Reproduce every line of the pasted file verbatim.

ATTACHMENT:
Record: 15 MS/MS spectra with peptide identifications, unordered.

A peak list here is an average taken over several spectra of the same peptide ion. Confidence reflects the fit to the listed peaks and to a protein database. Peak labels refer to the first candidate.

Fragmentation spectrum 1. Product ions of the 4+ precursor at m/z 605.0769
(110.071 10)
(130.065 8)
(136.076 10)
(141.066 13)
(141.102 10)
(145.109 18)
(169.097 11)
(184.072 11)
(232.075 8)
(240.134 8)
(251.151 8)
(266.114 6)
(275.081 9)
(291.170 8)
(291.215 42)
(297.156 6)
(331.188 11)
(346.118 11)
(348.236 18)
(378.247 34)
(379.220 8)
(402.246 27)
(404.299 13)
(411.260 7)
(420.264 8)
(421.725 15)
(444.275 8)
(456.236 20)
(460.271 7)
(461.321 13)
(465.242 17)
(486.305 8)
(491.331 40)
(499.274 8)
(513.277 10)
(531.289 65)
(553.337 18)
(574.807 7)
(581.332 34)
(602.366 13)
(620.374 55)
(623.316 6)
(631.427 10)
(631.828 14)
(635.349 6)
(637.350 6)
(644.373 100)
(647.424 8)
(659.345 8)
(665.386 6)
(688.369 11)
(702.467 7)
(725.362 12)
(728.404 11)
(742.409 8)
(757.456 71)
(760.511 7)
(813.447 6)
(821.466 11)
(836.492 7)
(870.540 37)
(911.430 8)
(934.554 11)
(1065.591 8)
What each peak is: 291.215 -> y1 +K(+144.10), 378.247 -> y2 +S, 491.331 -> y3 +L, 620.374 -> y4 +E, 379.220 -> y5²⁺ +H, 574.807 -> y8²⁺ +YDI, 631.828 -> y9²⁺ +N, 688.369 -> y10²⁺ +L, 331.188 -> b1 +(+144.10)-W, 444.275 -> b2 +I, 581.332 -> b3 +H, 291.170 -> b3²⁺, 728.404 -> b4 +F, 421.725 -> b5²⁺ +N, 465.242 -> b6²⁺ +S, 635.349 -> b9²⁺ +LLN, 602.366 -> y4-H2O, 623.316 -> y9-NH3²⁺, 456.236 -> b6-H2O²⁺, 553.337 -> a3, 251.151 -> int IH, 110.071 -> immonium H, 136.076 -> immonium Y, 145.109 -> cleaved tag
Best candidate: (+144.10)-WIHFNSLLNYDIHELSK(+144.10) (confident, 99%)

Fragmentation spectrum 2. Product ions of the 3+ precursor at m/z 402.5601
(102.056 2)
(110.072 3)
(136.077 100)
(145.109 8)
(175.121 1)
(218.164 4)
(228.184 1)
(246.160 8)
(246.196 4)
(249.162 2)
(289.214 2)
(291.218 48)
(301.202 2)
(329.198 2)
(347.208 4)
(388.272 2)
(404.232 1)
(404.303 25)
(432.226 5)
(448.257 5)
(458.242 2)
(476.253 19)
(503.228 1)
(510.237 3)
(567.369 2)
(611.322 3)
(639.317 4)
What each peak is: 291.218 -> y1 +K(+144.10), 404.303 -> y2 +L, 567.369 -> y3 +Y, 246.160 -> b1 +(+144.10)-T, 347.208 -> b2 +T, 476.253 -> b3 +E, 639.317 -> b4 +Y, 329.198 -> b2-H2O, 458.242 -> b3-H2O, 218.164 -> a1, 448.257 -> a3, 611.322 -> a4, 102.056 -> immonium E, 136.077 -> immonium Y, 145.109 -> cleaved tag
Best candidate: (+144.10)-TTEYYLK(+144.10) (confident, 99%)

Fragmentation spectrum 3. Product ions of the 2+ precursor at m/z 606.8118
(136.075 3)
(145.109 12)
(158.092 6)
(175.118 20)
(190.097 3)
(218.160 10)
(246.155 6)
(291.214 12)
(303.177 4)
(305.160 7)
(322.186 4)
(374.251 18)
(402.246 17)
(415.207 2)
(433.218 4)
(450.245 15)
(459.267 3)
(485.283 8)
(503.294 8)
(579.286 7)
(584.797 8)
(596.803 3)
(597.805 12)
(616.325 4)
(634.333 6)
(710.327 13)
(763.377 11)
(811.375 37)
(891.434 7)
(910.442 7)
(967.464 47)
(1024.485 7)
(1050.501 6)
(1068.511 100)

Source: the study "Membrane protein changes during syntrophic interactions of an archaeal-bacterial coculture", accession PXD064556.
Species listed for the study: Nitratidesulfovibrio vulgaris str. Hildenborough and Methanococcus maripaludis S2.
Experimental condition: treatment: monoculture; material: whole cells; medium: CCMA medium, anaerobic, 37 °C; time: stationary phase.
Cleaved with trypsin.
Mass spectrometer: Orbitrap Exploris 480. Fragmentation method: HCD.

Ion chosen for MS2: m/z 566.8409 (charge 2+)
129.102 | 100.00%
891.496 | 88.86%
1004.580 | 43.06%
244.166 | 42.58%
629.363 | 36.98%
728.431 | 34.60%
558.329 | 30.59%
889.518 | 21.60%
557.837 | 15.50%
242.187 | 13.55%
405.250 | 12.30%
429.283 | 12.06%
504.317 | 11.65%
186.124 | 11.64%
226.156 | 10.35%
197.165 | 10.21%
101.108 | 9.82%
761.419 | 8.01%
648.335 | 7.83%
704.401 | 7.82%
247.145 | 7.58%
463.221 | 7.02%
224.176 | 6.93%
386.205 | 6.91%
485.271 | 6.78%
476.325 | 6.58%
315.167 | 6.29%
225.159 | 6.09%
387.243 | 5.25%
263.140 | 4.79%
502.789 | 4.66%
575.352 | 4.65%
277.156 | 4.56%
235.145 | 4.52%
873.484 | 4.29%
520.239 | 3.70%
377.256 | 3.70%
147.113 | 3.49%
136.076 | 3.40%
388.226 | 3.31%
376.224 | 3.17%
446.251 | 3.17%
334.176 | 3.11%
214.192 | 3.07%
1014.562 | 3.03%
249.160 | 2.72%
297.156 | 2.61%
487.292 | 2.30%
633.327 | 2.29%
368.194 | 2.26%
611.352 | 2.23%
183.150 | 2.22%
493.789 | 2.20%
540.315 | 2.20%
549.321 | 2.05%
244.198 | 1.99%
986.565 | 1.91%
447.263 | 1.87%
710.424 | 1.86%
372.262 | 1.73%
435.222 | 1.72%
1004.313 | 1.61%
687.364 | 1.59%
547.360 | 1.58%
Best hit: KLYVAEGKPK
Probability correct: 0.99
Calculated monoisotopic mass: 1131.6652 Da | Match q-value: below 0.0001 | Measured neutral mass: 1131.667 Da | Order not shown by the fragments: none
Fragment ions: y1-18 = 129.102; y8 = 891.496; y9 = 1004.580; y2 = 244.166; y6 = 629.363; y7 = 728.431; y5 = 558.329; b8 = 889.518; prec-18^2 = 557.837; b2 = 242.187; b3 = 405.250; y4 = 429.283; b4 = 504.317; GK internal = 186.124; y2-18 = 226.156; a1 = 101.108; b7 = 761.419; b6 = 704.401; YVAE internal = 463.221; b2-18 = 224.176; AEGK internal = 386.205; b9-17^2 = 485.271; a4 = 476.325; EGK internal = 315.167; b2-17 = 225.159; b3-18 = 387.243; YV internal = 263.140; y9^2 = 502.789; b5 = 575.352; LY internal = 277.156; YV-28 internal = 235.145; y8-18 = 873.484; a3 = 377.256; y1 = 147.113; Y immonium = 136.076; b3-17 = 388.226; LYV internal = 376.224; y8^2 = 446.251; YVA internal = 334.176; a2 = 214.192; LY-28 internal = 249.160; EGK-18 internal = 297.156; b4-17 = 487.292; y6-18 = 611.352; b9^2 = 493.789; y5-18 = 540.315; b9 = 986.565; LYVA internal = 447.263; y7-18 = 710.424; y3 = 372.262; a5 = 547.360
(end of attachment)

Record: 15 MS/MS spectra with peptide identifications, unordered.

A peak list here is an average taken over several spectra of the same peptide ion. Confidence reflects the fit to the listed peaks and to a protein database. Peak labels refer to the first candidate.

Fragmentation spectrum 1. Product ions of the 4+ precursor at m/z 605.0769
(110.071 10)
(130.065 8)
(136.076 10)
(141.066 13)
(141.102 10)
(145.109 18)
(169.097 11)
(184.072 11)
(232.075 8)
(240.134 8)
(251.151 8)
(266.114 6)
(275.081 9)
(291.170 8)
(291.215 42)
(297.156 6)
(331.188 11)
(346.118 11)
(348.236 18)
(378.247 34)
(379.220 8)
(402.246 27)
(404.299 13)
(411.260 7)
(420.264 8)
(421.725 15)
(444.275 8)
(456.236 20)
(460.271 7)
(461.321 13)
(465.242 17)
(486.305 8)
(491.331 40)
(499.274 8)
(513.277 10)
(531.289 65)
(553.337 18)
(574.807 7)
(581.332 34)
(602.366 13)
(620.374 55)
(623.316 6)
(631.427 10)
(631.828 14)
(635.349 6)
(637.350 6)
(644.373 100)
(647.424 8)
(659.345 8)
(665.386 6)
(688.369 11)
(702.467 7)
(725.362 12)
(728.404 11)
(742.409 8)
(757.456 71)
(760.511 7)
(813.447 6)
(821.466 11)
(836.492 7)
(870.540 37)
(911.430 8)
(934.554 11)
(1065.591 8)
What each peak is: 291.215 -> y1 +K(+144.10), 378.247 -> y2 +S, 491.331 -> y3 +L, 620.374 -> y4 +E, 379.220 -> y5²⁺ +H, 574.807 -> y8²⁺ +YDI, 631.828 -> y9²⁺ +N, 688.369 -> y10²⁺ +L, 331.188 -> b1 +(+144.10)-W, 444.275 -> b2 +I, 581.332 -> b3 +H, 291.170 -> b3²⁺, 728.404 -> b4 +F, 421.725 -> b5²⁺ +N, 465.242 -> b6²⁺ +S, 635.349 -> b9²⁺ +LLN, 602.366 -> y4-H2O, 623.316 -> y9-NH3²⁺, 456.236 -> b6-H2O²⁺, 553.337 -> a3, 251.151 -> int IH, 110.071 -> immonium H, 136.076 -> immonium Y, 145.109 -> cleaved tag
Best candidate: (+144.10)-WIHFNSLLNYDIHELSK(+144.10) (confident, 99%)

Fragmentation spectrum 2. Product ions of the 3+ precursor at m/z 402.5601
(102.056 2)
(110.072 3)
(136.077 100)
(145.109 8)
(175.121 1)
(218.164 4)
(228.184 1)
(246.160 8)
(246.196 4)
(249.162 2)
(289.214 2)
(291.218 48)
(301.202 2)
(329.198 2)
(347.208 4)
(388.272 2)
(404.232 1)
(404.303 25)
(432.226 5)
(448.257 5)
(458.242 2)
(476.253 19)
(503.228 1)
(510.237 3)
(567.369 2)
(611.322 3)
(639.317 4)
What each peak is: 291.218 -> y1 +K(+144.10), 404.303 -> y2 +L, 567.369 -> y3 +Y, 246.160 -> b1 +(+144.10)-T, 347.208 -> b2 +T, 476.253 -> b3 +E, 639.317 -> b4 +Y, 329.198 -> b2-H2O, 458.242 -> b3-H2O, 218.164 -> a1, 448.257 -> a3, 611.322 -> a4, 102.056 -> immonium E, 136.077 -> immonium Y, 145.109 -> cleaved tag
Best candidate: (+144.10)-TTEYYLK(+144.10) (confident, 99%)

Fragmentation spectrum 3. Product ions of the 2+ precursor at m/z 606.8118
(136.075 3)
(145.109 12)
(158.092 6)
(175.118 20)
(190.097 3)
(218.160 10)
(246.155 6)
(291.214 12)
(303.177 4)
(305.160 7)
(322.186 4)
(374.251 18)
(402.246 17)
(415.207 2)
(433.218 4)
(450.245 15)
(459.267 3)
(485.283 8)
(503.294 8)
(579.286 7)
(584.797 8)
(596.803 3)
(597.805 12)
(616.325 4)
(634.333 6)
(710.327 13)
(763.377 11)
(811.375 37)
(891.434 7)
(910.442 7)
(967.464 47)
(1024.485 7)
(1050.501 6)
(1068.511 100)

Source: the study "Membrane protein changes during syntrophic interactions of an archaeal-bacterial coculture", accession PXD064556.
Species listed for the study: Nitratidesulfovibrio vulgaris str. Hildenborough and Methanococcus maripaludis S2.
Experimental condition: treatment: monoculture; material: whole cells; medium: CCMA medium, anaerobic, 37 °C; time: stationary phase.
Cleaved with trypsin.
Mass spectrometer: Orbitrap Exploris 480. Fragmentation method: HCD.

Ion chosen for MS2: m/z 566.8409 (charge 2+)
129.102 | 100.00%
891.496 | 88.86%
1004.580 | 43.06%
244.166 | 42.58%
629.363 | 36.98%
728.431 | 34.60%
558.329 | 30.59%
889.518 | 21.60%
557.837 | 15.50%
242.187 | 13.55%
405.250 | 12.30%
429.283 | 12.06%
504.317 | 11.65%
186.124 | 11.64%
226.156 | 10.35%
197.165 | 10.21%
101.108 | 9.82%
761.419 | 8.01%
648.335 | 7.83%
704.401 | 7.82%
247.145 | 7.58%
463.221 | 7.02%
224.176 | 6.93%
386.205 | 6.91%
485.271 | 6.78%
476.325 | 6.58%
315.167 | 6.29%
225.159 | 6.09%
387.243 | 5.25%
263.140 | 4.79%
502.789 | 4.66%
575.352 | 4.65%
277.156 | 4.56%
235.145 | 4.52%
873.484 | 4.29%
520.239 | 3.70%
377.256 | 3.70%
147.113 | 3.49%
136.076 | 3.40%
388.226 | 3.31%
376.224 | 3.17%
446.251 | 3.17%
334.176 | 3.11%
214.192 | 3.07%
1014.562 | 3.03%
249.160 | 2.72%
297.156 | 2.61%
487.292 | 2.30%
633.327 | 2.29%
368.194 | 2.26%
611.352 | 2.23%
183.150 | 2.22%
493.789 | 2.20%
540.315 | 2.20%
549.321 | 2.05%
244.198 | 1.99%
986.565 | 1.91%
447.263 | 1.87%
710.424 | 1.86%
372.262 | 1.73%
435.222 | 1.72%
1004.313 | 1.61%
687.364 | 1.59%
547.360 | 1.58%
Best hit: KLYVAEGKPK
Probability correct: 0.99
Calculated monoisotopic mass: 1131.6652 Da | Match q-value: below 0.0001 | Measured neutral mass: 1131.667 Da | Order not shown by the fragments: none
Fragment ions: y1-18 = 129.102; y8 = 891.496; y9 = 1004.580; y2 = 244.166; y6 = 629.363; y7 = 728.431; y5 = 558.329; b8 = 889.518; prec-18^2 = 557.837; b2 = 242.187; b3 = 405.250; y4 = 429.283; b4 = 504.317; GK internal = 186.124; y2-18 = 226.156; a1 = 101.108; b7 = 761.419; b6 = 704.401; YVAE internal = 463.221; b2-18 = 224.176; AEGK internal = 386.205; b9-17^2 = 485.271; a4 = 476.325; EGK internal = 315.167; b2-17 = 225.159; b3-18 = 387.243; YV internal = 263.140; y9^2 = 502.789; b5 = 575.352; LY internal = 277.156; YV-28 internal = 235.145; y8-18 = 873.484; a3 = 377.256; y1 = 147.113; Y immonium = 136.076; b3-17 = 388.226; LYV internal = 376.224; y8^2 = 446.251; YVA internal = 334.176; a2 = 214.192; LY-28 internal = 249.160; EGK-18 internal = 297.156; b4-17 = 487.292; y6-18 = 611.352; b9^2 = 493.789; y5-18 = 540.315; b9 = 986.565; LYVA internal = 447.263; y7-18 = 710.424; y3 = 372.262; a5 = 547.360